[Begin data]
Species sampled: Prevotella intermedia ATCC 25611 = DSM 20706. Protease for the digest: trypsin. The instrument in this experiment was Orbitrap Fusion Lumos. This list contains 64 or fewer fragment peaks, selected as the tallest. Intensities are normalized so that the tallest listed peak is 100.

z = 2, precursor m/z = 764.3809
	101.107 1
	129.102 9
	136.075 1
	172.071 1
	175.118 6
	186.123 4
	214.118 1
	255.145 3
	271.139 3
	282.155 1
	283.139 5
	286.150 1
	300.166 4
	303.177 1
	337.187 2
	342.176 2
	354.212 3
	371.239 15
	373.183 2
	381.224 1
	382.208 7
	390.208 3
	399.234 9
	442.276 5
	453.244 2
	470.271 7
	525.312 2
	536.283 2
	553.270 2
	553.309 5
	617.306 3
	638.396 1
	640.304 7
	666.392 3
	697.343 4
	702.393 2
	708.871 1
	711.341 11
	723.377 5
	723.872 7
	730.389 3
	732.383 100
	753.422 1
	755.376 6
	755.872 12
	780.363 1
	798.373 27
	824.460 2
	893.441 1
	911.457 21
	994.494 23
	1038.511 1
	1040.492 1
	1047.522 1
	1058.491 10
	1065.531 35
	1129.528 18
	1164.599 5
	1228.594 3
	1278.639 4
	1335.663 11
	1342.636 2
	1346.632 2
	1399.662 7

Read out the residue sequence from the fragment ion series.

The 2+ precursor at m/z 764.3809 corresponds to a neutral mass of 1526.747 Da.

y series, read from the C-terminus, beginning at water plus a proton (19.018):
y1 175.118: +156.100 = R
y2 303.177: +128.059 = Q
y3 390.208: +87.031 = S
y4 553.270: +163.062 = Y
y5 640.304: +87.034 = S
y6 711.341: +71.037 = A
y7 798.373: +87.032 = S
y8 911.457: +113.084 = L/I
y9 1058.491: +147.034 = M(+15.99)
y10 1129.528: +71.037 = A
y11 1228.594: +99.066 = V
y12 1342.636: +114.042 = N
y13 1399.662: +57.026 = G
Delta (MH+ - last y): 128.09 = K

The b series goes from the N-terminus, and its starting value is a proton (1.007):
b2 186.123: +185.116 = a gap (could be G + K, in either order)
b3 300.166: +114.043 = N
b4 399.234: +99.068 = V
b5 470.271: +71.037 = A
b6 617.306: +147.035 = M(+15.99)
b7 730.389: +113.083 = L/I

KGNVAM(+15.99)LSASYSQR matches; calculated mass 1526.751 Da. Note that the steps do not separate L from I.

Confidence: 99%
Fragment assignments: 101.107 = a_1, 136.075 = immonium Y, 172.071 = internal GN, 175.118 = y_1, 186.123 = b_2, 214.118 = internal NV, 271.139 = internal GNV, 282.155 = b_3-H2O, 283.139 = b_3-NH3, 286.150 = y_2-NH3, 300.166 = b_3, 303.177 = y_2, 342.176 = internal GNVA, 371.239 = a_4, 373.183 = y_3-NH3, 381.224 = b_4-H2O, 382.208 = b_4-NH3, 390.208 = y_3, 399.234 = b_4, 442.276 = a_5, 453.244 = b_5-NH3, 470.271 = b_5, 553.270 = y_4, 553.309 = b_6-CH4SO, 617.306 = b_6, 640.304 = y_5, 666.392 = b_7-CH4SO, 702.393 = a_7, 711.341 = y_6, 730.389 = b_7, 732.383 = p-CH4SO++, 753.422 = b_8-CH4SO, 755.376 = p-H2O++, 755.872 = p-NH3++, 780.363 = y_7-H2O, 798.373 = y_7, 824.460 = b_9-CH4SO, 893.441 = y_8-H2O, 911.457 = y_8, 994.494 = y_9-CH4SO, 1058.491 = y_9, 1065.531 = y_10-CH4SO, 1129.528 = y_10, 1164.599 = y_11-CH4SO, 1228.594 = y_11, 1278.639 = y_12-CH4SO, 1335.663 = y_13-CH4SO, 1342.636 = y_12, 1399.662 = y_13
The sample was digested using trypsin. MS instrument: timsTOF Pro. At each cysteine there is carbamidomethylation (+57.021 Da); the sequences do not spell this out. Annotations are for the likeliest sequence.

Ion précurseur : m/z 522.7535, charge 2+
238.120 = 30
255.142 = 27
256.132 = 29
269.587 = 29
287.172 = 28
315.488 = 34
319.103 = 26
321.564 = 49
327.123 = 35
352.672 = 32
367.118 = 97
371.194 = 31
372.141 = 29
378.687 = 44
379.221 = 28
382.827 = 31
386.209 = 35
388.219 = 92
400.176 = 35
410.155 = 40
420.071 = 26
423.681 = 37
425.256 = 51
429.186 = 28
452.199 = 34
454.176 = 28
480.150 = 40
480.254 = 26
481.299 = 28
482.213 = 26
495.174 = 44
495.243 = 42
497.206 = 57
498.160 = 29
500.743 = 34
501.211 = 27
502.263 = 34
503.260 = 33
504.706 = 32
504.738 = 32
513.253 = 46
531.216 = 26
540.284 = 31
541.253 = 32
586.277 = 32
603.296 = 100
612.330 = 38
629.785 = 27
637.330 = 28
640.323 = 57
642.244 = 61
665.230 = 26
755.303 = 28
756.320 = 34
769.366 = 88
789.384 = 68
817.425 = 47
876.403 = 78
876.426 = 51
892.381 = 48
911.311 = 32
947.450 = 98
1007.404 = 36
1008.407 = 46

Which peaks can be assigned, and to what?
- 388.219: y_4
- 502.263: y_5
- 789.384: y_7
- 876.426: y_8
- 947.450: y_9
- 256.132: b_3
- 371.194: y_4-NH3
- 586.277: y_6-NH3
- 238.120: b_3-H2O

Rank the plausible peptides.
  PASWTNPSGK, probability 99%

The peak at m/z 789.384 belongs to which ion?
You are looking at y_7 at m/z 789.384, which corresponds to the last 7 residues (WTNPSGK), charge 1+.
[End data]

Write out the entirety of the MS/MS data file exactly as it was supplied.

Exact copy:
Species sampled: Prevotella intermedia ATCC 25611 = DSM 20706. Protease for the digest: trypsin. The instrument in this experiment was Orbitrap Fusion Lumos. This list contains 64 or fewer fragment peaks, selected as the tallest. Intensities are normalized so that the tallest listed peak is 100.

z = 2, precursor m/z = 764.3809
	101.107 1
	129.102 9
	136.075 1
	172.071 1
	175.118 6
	186.123 4
	214.118 1
	255.145 3
	271.139 3
	282.155 1
	283.139 5
	286.150 1
	300.166 4
	303.177 1
	337.187 2
	342.176 2
	354.212 3
	371.239 15
	373.183 2
	381.224 1
	382.208 7
	390.208 3
	399.234 9
	442.276 5
	453.244 2
	470.271 7
	525.312 2
	536.283 2
	553.270 2
	553.309 5
	617.306 3
	638.396 1
	640.304 7
	666.392 3
	697.343 4
	702.393 2
	708.871 1
	711.341 11
	723.377 5
	723.872 7
	730.389 3
	732.383 100
	753.422 1
	755.376 6
	755.872 12
	780.363 1
	798.373 27
	824.460 2
	893.441 1
	911.457 21
	994.494 23
	1038.511 1
	1040.492 1
	1047.522 1
	1058.491 10
	1065.531 35
	1129.528 18
	1164.599 5
	1228.594 3
	1278.639 4
	1335.663 11
	1342.636 2
	1346.632 2
	1399.662 7

Read out the residue sequence from the fragment ion series.

The 2+ precursor at m/z 764.3809 corresponds to a neutral mass of 1526.747 Da.

y series, read from the C-terminus, beginning at water plus a proton (19.018):
y1 175.118: +156.100 = R
y2 303.177: +128.059 = Q
y3 390.208: +87.031 = S
y4 553.270: +163.062 = Y
y5 640.304: +87.034 = S
y6 711.341: +71.037 = A
y7 798.373: +87.032 = S
y8 911.457: +113.084 = L/I
y9 1058.491: +147.034 = M(+15.99)
y10 1129.528: +71.037 = A
y11 1228.594: +99.066 = V
y12 1342.636: +114.042 = N
y13 1399.662: +57.026 = G
Delta (MH+ - last y): 128.09 = K

The b series goes from the N-terminus, and its starting value is a proton (1.007):
b2 186.123: +185.116 = a gap (could be G + K, in either order)
b3 300.166: +114.043 = N
b4 399.234: +99.068 = V
b5 470.271: +71.037 = A
b6 617.306: +147.035 = M(+15.99)
b7 730.389: +113.083 = L/I

KGNVAM(+15.99)LSASYSQR matches; calculated mass 1526.751 Da. Note that the steps do not separate L from I.

Confidence: 99%
Fragment assignments: 101.107 = a_1, 136.075 = immonium Y, 172.071 = internal GN, 175.118 = y_1, 186.123 = b_2, 214.118 = internal NV, 271.139 = internal GNV, 282.155 = b_3-H2O, 283.139 = b_3-NH3, 286.150 = y_2-NH3, 300.166 = b_3, 303.177 = y_2, 342.176 = internal GNVA, 371.239 = a_4, 373.183 = y_3-NH3, 381.224 = b_4-H2O, 382.208 = b_4-NH3, 390.208 = y_3, 399.234 = b_4, 442.276 = a_5, 453.244 = b_5-NH3, 470.271 = b_5, 553.270 = y_4, 553.309 = b_6-CH4SO, 617.306 = b_6, 640.304 = y_5, 666.392 = b_7-CH4SO, 702.393 = a_7, 711.341 = y_6, 730.389 = b_7, 732.383 = p-CH4SO++, 753.422 = b_8-CH4SO, 755.376 = p-H2O++, 755.872 = p-NH3++, 780.363 = y_7-H2O, 798.373 = y_7, 824.460 = b_9-CH4SO, 893.441 = y_8-H2O, 911.457 = y_8, 994.494 = y_9-CH4SO, 1058.491 = y_9, 1065.531 = y_10-CH4SO, 1129.528 = y_10, 1164.599 = y_11-CH4SO, 1228.594 = y_11, 1278.639 = y_12-CH4SO, 1335.663 = y_13-CH4SO, 1342.636 = y_12, 1399.662 = y_13
The sample was digested using trypsin. MS instrument: timsTOF Pro. At each cysteine there is carbamidomethylation (+57.021 Da); the sequences do not spell this out. Annotations are for the likeliest sequence.

Ion précurseur : m/z 522.7535, charge 2+
238.120 = 30
255.142 = 27
256.132 = 29
269.587 = 29
287.172 = 28
315.488 = 34
319.103 = 26
321.564 = 49
327.123 = 35
352.672 = 32
367.118 = 97
371.194 = 31
372.141 = 29
378.687 = 44
379.221 = 28
382.827 = 31
386.209 = 35
388.219 = 92
400.176 = 35
410.155 = 40
420.071 = 26
423.681 = 37
425.256 = 51
429.186 = 28
452.199 = 34
454.176 = 28
480.150 = 40
480.254 = 26
481.299 = 28
482.213 = 26
495.174 = 44
495.243 = 42
497.206 = 57
498.160 = 29
500.743 = 34
501.211 = 27
502.263 = 34
503.260 = 33
504.706 = 32
504.738 = 32
513.253 = 46
531.216 = 26
540.284 = 31
541.253 = 32
586.277 = 32
603.296 = 100
612.330 = 38
629.785 = 27
637.330 = 28
640.323 = 57
642.244 = 61
665.230 = 26
755.303 = 28
756.320 = 34
769.366 = 88
789.384 = 68
817.425 = 47
876.403 = 78
876.426 = 51
892.381 = 48
911.311 = 32
947.450 = 98
1007.404 = 36
1008.407 = 46

Which peaks can be assigned, and to what?
- 388.219: y_4
- 502.263: y_5
- 789.384: y_7
- 876.426: y_8
- 947.450: y_9
- 256.132: b_3
- 371.194: y_4-NH3
- 586.277: y_6-NH3
- 238.120: b_3-H2O

Rank the plausible peptides.
  PASWTNPSGK, probability 99%

The peak at m/z 789.384 belongs to which ion?
You are looking at y_7 at m/z 789.384, which corresponds to the last 7 residues (WTNPSGK), charge 1+.